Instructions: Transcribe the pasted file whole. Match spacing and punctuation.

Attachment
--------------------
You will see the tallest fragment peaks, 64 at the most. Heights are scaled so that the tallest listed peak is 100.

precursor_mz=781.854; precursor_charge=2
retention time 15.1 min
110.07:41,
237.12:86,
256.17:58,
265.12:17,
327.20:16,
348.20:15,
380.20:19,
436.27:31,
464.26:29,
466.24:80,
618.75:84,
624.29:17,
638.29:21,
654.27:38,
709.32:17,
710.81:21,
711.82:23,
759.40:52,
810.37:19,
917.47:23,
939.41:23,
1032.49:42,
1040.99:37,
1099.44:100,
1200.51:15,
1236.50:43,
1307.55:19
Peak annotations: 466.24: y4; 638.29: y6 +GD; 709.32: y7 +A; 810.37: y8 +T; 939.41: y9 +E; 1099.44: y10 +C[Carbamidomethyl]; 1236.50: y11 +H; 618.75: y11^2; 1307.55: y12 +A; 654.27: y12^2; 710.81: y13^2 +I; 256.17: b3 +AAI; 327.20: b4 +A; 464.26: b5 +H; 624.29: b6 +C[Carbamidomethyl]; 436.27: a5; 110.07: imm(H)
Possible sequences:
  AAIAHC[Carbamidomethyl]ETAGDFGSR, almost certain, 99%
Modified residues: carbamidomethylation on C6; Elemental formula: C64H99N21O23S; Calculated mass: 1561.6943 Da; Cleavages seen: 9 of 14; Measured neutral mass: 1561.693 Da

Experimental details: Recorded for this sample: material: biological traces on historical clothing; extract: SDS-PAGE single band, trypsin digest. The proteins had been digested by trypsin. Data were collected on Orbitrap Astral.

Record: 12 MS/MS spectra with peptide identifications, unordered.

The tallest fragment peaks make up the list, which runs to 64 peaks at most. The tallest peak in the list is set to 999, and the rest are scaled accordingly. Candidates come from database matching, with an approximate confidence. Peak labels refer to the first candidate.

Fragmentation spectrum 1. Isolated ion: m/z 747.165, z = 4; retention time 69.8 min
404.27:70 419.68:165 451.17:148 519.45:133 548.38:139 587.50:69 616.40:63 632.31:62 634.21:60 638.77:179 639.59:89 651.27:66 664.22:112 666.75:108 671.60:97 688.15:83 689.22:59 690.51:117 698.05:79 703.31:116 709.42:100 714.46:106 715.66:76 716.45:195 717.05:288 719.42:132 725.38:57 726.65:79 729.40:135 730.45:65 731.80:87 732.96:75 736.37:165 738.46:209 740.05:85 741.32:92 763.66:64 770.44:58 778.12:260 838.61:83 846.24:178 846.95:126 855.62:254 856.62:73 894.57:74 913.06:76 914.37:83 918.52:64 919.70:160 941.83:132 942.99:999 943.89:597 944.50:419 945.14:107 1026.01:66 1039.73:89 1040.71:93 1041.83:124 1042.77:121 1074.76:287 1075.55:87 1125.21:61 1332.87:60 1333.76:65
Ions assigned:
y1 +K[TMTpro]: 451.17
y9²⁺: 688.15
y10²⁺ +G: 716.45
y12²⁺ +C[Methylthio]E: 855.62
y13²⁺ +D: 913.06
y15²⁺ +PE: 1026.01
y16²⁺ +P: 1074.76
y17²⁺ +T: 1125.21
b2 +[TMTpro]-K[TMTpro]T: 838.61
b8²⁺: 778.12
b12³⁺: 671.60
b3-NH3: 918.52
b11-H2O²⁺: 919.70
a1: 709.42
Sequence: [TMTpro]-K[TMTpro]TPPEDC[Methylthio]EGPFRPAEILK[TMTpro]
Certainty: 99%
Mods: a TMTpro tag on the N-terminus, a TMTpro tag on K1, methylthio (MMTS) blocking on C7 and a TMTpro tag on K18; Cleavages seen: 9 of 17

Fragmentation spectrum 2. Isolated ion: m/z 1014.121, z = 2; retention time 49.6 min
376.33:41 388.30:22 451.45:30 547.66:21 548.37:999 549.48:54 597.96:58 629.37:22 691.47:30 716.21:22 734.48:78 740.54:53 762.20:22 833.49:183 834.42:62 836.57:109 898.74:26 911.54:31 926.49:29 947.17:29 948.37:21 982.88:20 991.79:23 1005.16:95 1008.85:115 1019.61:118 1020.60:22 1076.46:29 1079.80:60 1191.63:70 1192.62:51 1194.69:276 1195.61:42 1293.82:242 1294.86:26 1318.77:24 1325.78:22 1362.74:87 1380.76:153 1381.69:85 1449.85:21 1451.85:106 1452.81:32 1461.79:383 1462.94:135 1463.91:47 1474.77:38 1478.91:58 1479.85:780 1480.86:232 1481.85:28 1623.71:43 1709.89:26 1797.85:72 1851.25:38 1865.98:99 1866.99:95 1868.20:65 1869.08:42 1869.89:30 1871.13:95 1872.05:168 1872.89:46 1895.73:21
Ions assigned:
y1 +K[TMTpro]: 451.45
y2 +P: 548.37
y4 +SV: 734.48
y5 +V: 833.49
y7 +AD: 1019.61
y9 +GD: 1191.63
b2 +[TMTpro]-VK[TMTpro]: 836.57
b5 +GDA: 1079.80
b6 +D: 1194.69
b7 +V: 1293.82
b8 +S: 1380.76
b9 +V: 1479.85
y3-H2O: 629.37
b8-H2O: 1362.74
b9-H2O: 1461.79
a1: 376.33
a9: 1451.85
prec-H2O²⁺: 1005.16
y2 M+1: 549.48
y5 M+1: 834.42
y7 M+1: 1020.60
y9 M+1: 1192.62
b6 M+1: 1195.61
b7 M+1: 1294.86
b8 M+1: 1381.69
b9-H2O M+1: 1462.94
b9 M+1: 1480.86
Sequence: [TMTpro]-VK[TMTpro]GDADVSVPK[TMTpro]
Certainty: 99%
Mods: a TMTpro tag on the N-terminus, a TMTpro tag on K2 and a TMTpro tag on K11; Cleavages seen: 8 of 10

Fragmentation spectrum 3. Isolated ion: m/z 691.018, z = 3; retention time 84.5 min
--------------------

You will see the tallest fragment peaks, 64 at the most. Heights are scaled so that the tallest listed peak is 100.

precursor_mz=781.854; precursor_charge=2
retention time 15.1 min
110.07:41,
237.12:86,
256.17:58,
265.12:17,
327.20:16,
348.20:15,
380.20:19,
436.27:31,
464.26:29,
466.24:80,
618.75:84,
624.29:17,
638.29:21,
654.27:38,
709.32:17,
710.81:21,
711.82:23,
759.40:52,
810.37:19,
917.47:23,
939.41:23,
1032.49:42,
1040.99:37,
1099.44:100,
1200.51:15,
1236.50:43,
1307.55:19
Peak annotations: 466.24: y4; 638.29: y6 +GD; 709.32: y7 +A; 810.37: y8 +T; 939.41: y9 +E; 1099.44: y10 +C[Carbamidomethyl]; 1236.50: y11 +H; 618.75: y11^2; 1307.55: y12 +A; 654.27: y12^2; 710.81: y13^2 +I; 256.17: b3 +AAI; 327.20: b4 +A; 464.26: b5 +H; 624.29: b6 +C[Carbamidomethyl]; 436.27: a5; 110.07: imm(H)
Possible sequences:
  AAIAHC[Carbamidomethyl]ETAGDFGSR, almost certain, 99%
Modified residues: carbamidomethylation on C6; Elemental formula: C64H99N21O23S; Calculated mass: 1561.6943 Da; Cleavages seen: 9 of 14; Measured neutral mass: 1561.693 Da

Experimental details: Recorded for this sample: material: biological traces on historical clothing; extract: SDS-PAGE single band, trypsin digest. The proteins had been digested by trypsin. Data were collected on Orbitrap Astral.

Record: 12 MS/MS spectra with peptide identifications, unordered.

The tallest fragment peaks make up the list, which runs to 64 peaks at most. The tallest peak in the list is set to 999, and the rest are scaled accordingly. Candidates come from database matching, with an approximate confidence. Peak labels refer to the first candidate.

Fragmentation spectrum 1. Isolated ion: m/z 747.165, z = 4; retention time 69.8 min
404.27:70 419.68:165 451.17:148 519.45:133 548.38:139 587.50:69 616.40:63 632.31:62 634.21:60 638.77:179 639.59:89 651.27:66 664.22:112 666.75:108 671.60:97 688.15:83 689.22:59 690.51:117 698.05:79 703.31:116 709.42:100 714.46:106 715.66:76 716.45:195 717.05:288 719.42:132 725.38:57 726.65:79 729.40:135 730.45:65 731.80:87 732.96:75 736.37:165 738.46:209 740.05:85 741.32:92 763.66:64 770.44:58 778.12:260 838.61:83 846.24:178 846.95:126 855.62:254 856.62:73 894.57:74 913.06:76 914.37:83 918.52:64 919.70:160 941.83:132 942.99:999 943.89:597 944.50:419 945.14:107 1026.01:66 1039.73:89 1040.71:93 1041.83:124 1042.77:121 1074.76:287 1075.55:87 1125.21:61 1332.87:60 1333.76:65
Ions assigned:
y1 +K[TMTpro]: 451.17
y9²⁺: 688.15
y10²⁺ +G: 716.45
y12²⁺ +C[Methylthio]E: 855.62
y13²⁺ +D: 913.06
y15²⁺ +PE: 1026.01
y16²⁺ +P: 1074.76
y17²⁺ +T: 1125.21
b2 +[TMTpro]-K[TMTpro]T: 838.61
b8²⁺: 778.12
b12³⁺: 671.60
b3-NH3: 918.52
b11-H2O²⁺: 919.70
a1: 709.42
Sequence: [TMTpro]-K[TMTpro]TPPEDC[Methylthio]EGPFRPAEILK[TMTpro]
Certainty: 99%
Mods: a TMTpro tag on the N-terminus, a TMTpro tag on K1, methylthio (MMTS) blocking on C7 and a TMTpro tag on K18; Cleavages seen: 9 of 17

Fragmentation spectrum 2. Isolated ion: m/z 1014.121, z = 2; retention time 49.6 min
376.33:41 388.30:22 451.45:30 547.66:21 548.37:999 549.48:54 597.96:58 629.37:22 691.47:30 716.21:22 734.48:78 740.54:53 762.20:22 833.49:183 834.42:62 836.57:109 898.74:26 911.54:31 926.49:29 947.17:29 948.37:21 982.88:20 991.79:23 1005.16:95 1008.85:115 1019.61:118 1020.60:22 1076.46:29 1079.80:60 1191.63:70 1192.62:51 1194.69:276 1195.61:42 1293.82:242 1294.86:26 1318.77:24 1325.78:22 1362.74:87 1380.76:153 1381.69:85 1449.85:21 1451.85:106 1452.81:32 1461.79:383 1462.94:135 1463.91:47 1474.77:38 1478.91:58 1479.85:780 1480.86:232 1481.85:28 1623.71:43 1709.89:26 1797.85:72 1851.25:38 1865.98:99 1866.99:95 1868.20:65 1869.08:42 1869.89:30 1871.13:95 1872.05:168 1872.89:46 1895.73:21
Ions assigned:
y1 +K[TMTpro]: 451.45
y2 +P: 548.37
y4 +SV: 734.48
y5 +V: 833.49
y7 +AD: 1019.61
y9 +GD: 1191.63
b2 +[TMTpro]-VK[TMTpro]: 836.57
b5 +GDA: 1079.80
b6 +D: 1194.69
b7 +V: 1293.82
b8 +S: 1380.76
b9 +V: 1479.85
y3-H2O: 629.37
b8-H2O: 1362.74
b9-H2O: 1461.79
a1: 376.33
a9: 1451.85
prec-H2O²⁺: 1005.16
y2 M+1: 549.48
y5 M+1: 834.42
y7 M+1: 1020.60
y9 M+1: 1192.62
b6 M+1: 1195.61
b7 M+1: 1294.86
b8 M+1: 1381.69
b9-H2O M+1: 1462.94
b9 M+1: 1480.86
Sequence: [TMTpro]-VK[TMTpro]GDADVSVPK[TMTpro]
Certainty: 99%
Mods: a TMTpro tag on the N-terminus, a TMTpro tag on K2 and a TMTpro tag on K11; Cleavages seen: 8 of 10

Fragmentation spectrum 3. Isolated ion: m/z 691.018, z = 3; retention time 84.5 min